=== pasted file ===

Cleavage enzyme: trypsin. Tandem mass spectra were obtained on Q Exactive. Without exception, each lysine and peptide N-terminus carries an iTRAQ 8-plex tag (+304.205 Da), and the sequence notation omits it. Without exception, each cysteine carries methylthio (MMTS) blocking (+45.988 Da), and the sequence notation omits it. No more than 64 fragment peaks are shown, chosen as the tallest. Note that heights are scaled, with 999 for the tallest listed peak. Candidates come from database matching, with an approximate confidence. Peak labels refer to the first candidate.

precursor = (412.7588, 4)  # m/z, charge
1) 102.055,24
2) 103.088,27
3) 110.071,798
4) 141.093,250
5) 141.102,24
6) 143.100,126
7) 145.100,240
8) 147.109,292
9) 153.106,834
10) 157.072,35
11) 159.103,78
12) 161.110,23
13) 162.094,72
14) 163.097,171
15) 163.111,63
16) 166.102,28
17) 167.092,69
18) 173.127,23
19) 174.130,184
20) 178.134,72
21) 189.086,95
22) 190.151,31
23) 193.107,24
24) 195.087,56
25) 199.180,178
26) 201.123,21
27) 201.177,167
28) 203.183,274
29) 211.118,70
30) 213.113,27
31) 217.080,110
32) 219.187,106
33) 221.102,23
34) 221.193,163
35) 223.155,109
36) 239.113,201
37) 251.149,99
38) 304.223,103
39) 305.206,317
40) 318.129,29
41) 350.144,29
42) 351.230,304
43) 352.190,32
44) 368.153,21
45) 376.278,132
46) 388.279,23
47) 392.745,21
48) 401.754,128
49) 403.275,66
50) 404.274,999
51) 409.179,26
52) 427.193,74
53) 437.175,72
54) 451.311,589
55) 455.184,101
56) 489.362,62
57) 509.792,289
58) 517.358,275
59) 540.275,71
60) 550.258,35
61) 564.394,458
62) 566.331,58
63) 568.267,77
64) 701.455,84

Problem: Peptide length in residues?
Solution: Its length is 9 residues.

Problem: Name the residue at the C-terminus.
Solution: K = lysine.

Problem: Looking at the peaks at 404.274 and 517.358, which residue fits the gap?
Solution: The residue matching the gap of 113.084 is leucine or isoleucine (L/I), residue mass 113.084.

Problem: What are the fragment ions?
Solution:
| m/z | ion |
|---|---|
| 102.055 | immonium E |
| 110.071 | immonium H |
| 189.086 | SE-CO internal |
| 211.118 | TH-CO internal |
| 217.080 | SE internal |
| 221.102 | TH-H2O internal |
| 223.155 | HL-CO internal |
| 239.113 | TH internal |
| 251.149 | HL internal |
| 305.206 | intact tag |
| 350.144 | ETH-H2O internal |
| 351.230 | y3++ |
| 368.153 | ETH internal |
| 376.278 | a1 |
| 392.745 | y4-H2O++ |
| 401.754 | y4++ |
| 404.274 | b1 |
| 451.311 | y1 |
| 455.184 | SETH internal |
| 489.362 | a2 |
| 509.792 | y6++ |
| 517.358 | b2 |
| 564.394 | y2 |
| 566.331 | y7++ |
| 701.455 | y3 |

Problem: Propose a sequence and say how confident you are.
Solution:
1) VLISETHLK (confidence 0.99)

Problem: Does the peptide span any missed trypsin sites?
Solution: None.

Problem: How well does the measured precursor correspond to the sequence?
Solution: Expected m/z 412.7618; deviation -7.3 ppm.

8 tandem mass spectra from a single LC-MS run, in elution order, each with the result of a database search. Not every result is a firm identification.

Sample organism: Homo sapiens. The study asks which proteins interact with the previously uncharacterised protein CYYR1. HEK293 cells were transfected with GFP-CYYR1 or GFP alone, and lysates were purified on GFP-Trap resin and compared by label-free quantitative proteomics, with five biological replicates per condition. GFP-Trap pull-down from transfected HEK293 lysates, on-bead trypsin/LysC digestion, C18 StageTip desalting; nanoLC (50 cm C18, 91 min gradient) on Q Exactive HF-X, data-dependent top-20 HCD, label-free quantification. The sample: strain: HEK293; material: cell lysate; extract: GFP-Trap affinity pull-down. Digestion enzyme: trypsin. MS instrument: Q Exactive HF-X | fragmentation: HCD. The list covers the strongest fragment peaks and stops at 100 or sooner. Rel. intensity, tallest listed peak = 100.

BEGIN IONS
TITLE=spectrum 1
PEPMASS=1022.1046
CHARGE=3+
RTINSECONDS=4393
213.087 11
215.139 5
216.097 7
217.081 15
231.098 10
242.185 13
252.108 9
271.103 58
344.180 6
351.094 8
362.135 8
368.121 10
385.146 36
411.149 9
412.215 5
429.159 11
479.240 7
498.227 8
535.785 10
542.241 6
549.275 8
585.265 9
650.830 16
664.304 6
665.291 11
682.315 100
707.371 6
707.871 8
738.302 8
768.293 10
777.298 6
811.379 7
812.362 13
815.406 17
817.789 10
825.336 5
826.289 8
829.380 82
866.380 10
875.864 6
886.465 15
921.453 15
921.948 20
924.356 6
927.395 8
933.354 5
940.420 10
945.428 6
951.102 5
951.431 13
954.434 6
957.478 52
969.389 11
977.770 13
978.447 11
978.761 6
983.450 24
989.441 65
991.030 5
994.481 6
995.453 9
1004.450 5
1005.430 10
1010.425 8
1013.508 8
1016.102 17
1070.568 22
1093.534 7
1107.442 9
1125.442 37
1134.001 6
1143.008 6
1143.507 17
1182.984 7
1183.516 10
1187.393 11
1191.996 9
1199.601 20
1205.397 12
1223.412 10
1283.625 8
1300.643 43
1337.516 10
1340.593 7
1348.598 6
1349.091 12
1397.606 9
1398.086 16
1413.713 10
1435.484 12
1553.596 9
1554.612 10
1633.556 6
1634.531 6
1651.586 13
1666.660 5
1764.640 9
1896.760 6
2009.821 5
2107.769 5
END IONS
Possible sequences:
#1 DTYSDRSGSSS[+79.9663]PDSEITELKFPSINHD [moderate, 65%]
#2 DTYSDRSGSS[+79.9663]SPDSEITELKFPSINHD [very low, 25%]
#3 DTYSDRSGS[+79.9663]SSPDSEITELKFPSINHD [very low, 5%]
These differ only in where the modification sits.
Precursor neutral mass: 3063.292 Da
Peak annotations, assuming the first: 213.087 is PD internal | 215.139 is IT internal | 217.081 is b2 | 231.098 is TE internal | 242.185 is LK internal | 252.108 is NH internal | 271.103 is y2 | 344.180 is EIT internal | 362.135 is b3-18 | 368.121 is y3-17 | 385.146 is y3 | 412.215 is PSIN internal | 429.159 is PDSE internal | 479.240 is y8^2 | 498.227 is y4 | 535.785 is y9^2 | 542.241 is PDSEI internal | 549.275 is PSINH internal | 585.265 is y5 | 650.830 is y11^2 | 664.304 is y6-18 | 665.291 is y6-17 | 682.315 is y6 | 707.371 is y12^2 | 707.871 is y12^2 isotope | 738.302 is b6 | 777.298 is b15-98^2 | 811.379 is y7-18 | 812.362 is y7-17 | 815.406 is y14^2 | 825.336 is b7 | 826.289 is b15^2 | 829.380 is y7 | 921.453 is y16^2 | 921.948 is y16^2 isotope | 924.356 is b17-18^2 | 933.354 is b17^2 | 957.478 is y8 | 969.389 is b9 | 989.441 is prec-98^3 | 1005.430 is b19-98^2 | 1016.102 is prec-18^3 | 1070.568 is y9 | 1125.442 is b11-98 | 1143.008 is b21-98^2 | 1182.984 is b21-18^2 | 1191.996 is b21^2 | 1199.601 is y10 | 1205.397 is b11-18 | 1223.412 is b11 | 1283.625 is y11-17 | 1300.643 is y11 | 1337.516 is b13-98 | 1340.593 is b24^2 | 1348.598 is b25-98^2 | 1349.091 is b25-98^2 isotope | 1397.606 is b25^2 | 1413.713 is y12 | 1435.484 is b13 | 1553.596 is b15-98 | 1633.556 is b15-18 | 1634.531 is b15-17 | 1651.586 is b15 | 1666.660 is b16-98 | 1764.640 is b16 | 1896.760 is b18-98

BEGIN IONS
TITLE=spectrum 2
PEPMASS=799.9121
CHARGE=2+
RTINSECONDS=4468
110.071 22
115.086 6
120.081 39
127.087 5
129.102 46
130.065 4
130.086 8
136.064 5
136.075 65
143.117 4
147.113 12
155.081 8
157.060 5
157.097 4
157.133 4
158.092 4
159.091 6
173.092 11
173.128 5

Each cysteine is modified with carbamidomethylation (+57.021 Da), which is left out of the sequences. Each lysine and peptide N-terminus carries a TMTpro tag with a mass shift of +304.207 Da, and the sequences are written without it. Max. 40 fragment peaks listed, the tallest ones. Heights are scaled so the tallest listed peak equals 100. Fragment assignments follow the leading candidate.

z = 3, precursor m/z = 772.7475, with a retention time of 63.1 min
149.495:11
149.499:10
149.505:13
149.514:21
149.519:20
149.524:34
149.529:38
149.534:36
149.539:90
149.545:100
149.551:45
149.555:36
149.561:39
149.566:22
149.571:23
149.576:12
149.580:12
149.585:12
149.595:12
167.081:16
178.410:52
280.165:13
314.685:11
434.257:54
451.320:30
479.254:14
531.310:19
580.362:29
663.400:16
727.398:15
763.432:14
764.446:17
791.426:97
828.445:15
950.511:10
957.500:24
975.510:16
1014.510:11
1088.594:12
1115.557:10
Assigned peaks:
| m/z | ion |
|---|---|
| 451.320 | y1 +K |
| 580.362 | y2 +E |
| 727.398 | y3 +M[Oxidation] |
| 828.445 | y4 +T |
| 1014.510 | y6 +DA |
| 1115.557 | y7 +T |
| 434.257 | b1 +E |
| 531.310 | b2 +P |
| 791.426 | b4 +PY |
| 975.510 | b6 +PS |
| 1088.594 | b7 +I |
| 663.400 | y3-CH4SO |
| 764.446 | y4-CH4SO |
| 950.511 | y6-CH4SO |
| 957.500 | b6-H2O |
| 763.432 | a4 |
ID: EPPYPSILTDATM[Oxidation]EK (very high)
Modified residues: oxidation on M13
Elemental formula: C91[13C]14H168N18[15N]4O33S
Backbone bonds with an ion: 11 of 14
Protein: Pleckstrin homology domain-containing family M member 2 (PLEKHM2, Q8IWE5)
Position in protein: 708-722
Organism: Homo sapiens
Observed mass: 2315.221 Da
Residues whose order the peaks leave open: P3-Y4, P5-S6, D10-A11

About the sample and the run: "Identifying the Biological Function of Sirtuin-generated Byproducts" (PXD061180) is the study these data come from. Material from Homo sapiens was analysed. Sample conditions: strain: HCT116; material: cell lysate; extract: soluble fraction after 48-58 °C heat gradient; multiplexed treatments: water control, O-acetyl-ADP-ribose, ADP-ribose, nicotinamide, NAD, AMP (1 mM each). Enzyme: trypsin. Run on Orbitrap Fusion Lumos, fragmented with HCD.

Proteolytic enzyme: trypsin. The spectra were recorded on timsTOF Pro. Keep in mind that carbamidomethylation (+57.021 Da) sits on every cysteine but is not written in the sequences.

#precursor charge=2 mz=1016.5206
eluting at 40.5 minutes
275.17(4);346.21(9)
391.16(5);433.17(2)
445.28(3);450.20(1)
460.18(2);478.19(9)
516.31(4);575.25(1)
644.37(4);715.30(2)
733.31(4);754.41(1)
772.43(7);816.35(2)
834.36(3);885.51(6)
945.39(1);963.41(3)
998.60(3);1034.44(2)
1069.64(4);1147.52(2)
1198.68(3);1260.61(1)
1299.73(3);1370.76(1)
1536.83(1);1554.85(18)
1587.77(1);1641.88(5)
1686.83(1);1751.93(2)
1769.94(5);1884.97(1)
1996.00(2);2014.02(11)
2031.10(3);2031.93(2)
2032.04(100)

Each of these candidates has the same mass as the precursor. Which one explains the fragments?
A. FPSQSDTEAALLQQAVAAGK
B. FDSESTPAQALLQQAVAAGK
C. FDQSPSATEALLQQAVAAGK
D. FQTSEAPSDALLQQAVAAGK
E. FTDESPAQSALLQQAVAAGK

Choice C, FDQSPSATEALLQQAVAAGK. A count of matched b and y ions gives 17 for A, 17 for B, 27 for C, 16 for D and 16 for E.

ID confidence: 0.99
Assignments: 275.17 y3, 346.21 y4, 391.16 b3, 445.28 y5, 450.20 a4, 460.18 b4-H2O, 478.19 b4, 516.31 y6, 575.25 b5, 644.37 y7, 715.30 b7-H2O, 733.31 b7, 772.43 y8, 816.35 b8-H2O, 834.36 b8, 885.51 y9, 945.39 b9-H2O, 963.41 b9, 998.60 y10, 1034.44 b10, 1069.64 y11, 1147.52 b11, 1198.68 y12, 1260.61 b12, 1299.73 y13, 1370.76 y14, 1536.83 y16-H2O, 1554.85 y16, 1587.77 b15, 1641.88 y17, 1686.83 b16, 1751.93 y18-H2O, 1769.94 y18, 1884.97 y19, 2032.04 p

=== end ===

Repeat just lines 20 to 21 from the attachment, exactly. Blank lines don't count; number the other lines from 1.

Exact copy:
18) 173.127,23
19) 174.130,184